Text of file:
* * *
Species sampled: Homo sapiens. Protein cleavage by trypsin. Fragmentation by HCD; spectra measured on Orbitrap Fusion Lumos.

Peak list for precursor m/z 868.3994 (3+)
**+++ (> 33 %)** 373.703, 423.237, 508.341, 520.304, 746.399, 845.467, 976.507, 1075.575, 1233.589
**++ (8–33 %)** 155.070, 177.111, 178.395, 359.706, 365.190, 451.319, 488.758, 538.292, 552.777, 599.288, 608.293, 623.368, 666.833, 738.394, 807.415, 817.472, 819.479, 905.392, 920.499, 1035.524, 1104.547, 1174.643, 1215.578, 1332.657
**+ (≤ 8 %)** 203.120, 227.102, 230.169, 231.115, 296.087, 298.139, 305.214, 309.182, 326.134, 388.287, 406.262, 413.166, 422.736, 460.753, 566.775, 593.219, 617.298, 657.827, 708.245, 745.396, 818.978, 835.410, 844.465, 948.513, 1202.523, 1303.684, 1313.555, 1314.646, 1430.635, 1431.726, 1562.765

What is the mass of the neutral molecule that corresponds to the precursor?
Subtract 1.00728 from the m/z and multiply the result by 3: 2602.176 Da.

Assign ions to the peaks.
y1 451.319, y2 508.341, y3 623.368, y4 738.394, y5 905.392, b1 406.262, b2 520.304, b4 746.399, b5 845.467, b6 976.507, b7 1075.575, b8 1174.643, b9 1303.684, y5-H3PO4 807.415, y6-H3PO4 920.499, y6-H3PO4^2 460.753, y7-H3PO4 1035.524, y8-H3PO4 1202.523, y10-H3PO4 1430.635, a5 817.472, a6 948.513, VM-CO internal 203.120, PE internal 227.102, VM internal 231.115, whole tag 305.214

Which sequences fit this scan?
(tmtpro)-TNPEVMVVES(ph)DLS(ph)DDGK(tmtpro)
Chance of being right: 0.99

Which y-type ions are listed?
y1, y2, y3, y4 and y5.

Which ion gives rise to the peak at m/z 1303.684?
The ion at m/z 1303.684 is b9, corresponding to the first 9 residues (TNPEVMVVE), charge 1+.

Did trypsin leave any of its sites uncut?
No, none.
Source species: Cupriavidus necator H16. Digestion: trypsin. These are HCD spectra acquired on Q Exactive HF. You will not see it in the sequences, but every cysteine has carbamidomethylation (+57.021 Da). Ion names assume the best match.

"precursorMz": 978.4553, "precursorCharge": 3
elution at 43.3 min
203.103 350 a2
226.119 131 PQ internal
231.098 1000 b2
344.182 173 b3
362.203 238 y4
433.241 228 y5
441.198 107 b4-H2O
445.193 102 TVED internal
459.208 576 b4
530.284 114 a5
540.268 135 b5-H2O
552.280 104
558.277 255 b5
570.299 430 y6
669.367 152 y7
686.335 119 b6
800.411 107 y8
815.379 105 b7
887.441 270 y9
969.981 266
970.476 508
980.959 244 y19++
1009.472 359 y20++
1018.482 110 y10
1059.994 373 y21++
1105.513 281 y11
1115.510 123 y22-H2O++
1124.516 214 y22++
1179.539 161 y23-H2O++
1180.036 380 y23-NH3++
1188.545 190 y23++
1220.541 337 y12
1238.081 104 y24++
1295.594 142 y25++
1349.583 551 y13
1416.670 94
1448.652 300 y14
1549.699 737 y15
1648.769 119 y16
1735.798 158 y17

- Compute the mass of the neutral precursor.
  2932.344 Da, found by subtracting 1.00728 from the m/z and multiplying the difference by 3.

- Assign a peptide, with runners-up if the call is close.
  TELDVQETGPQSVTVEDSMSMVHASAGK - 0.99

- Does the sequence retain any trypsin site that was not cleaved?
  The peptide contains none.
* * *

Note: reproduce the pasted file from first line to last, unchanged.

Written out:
Species sampled: Homo sapiens. Protein cleavage by trypsin. Fragmentation by HCD; spectra measured on Orbitrap Fusion Lumos.

Peak list for precursor m/z 868.3994 (3+)
**+++ (> 33 %)** 373.703, 423.237, 508.341, 520.304, 746.399, 845.467, 976.507, 1075.575, 1233.589
**++ (8–33 %)** 155.070, 177.111, 178.395, 359.706, 365.190, 451.319, 488.758, 538.292, 552.777, 599.288, 608.293, 623.368, 666.833, 738.394, 807.415, 817.472, 819.479, 905.392, 920.499, 1035.524, 1104.547, 1174.643, 1215.578, 1332.657
**+ (≤ 8 %)** 203.120, 227.102, 230.169, 231.115, 296.087, 298.139, 305.214, 309.182, 326.134, 388.287, 406.262, 413.166, 422.736, 460.753, 566.775, 593.219, 617.298, 657.827, 708.245, 745.396, 818.978, 835.410, 844.465, 948.513, 1202.523, 1303.684, 1313.555, 1314.646, 1430.635, 1431.726, 1562.765

What is the mass of the neutral molecule that corresponds to the precursor?
Subtract 1.00728 from the m/z and multiply the result by 3: 2602.176 Da.

Assign ions to the peaks.
y1 451.319, y2 508.341, y3 623.368, y4 738.394, y5 905.392, b1 406.262, b2 520.304, b4 746.399, b5 845.467, b6 976.507, b7 1075.575, b8 1174.643, b9 1303.684, y5-H3PO4 807.415, y6-H3PO4 920.499, y6-H3PO4^2 460.753, y7-H3PO4 1035.524, y8-H3PO4 1202.523, y10-H3PO4 1430.635, a5 817.472, a6 948.513, VM-CO internal 203.120, PE internal 227.102, VM internal 231.115, whole tag 305.214

Which sequences fit this scan?
(tmtpro)-TNPEVMVVES(ph)DLS(ph)DDGK(tmtpro)
Chance of being right: 0.99

Which y-type ions are listed?
y1, y2, y3, y4 and y5.

Which ion gives rise to the peak at m/z 1303.684?
The ion at m/z 1303.684 is b9, corresponding to the first 9 residues (TNPEVMVVE), charge 1+.

Did trypsin leave any of its sites uncut?
No, none.
Source species: Cupriavidus necator H16. Digestion: trypsin. These are HCD spectra acquired on Q Exactive HF. You will not see it in the sequences, but every cysteine has carbamidomethylation (+57.021 Da). Ion names assume the best match.

"precursorMz": 978.4553, "precursorCharge": 3
elution at 43.3 min
203.103 350 a2
226.119 131 PQ internal
231.098 1000 b2
344.182 173 b3
362.203 238 y4
433.241 228 y5
441.198 107 b4-H2O
445.193 102 TVED internal
459.208 576 b4
530.284 114 a5
540.268 135 b5-H2O
552.280 104
558.277 255 b5
570.299 430 y6
669.367 152 y7
686.335 119 b6
800.411 107 y8
815.379 105 b7
887.441 270 y9
969.981 266
970.476 508
980.959 244 y19++
1009.472 359 y20++
1018.482 110 y10
1059.994 373 y21++
1105.513 281 y11
1115.510 123 y22-H2O++
1124.516 214 y22++
1179.539 161 y23-H2O++
1180.036 380 y23-NH3++
1188.545 190 y23++
1220.541 337 y12
1238.081 104 y24++
1295.594 142 y25++
1349.583 551 y13
1416.670 94
1448.652 300 y14
1549.699 737 y15
1648.769 119 y16
1735.798 158 y17

- Compute the mass of the neutral precursor.
  2932.344 Da, found by subtracting 1.00728 from the m/z and multiplying the difference by 3.

- Assign a peptide, with runners-up if the call is close.
  TELDVQETGPQSVTVEDSMSMVHASAGK - 0.99

- Does the sequence retain any trypsin site that was not cleaved?
  The peptide contains none.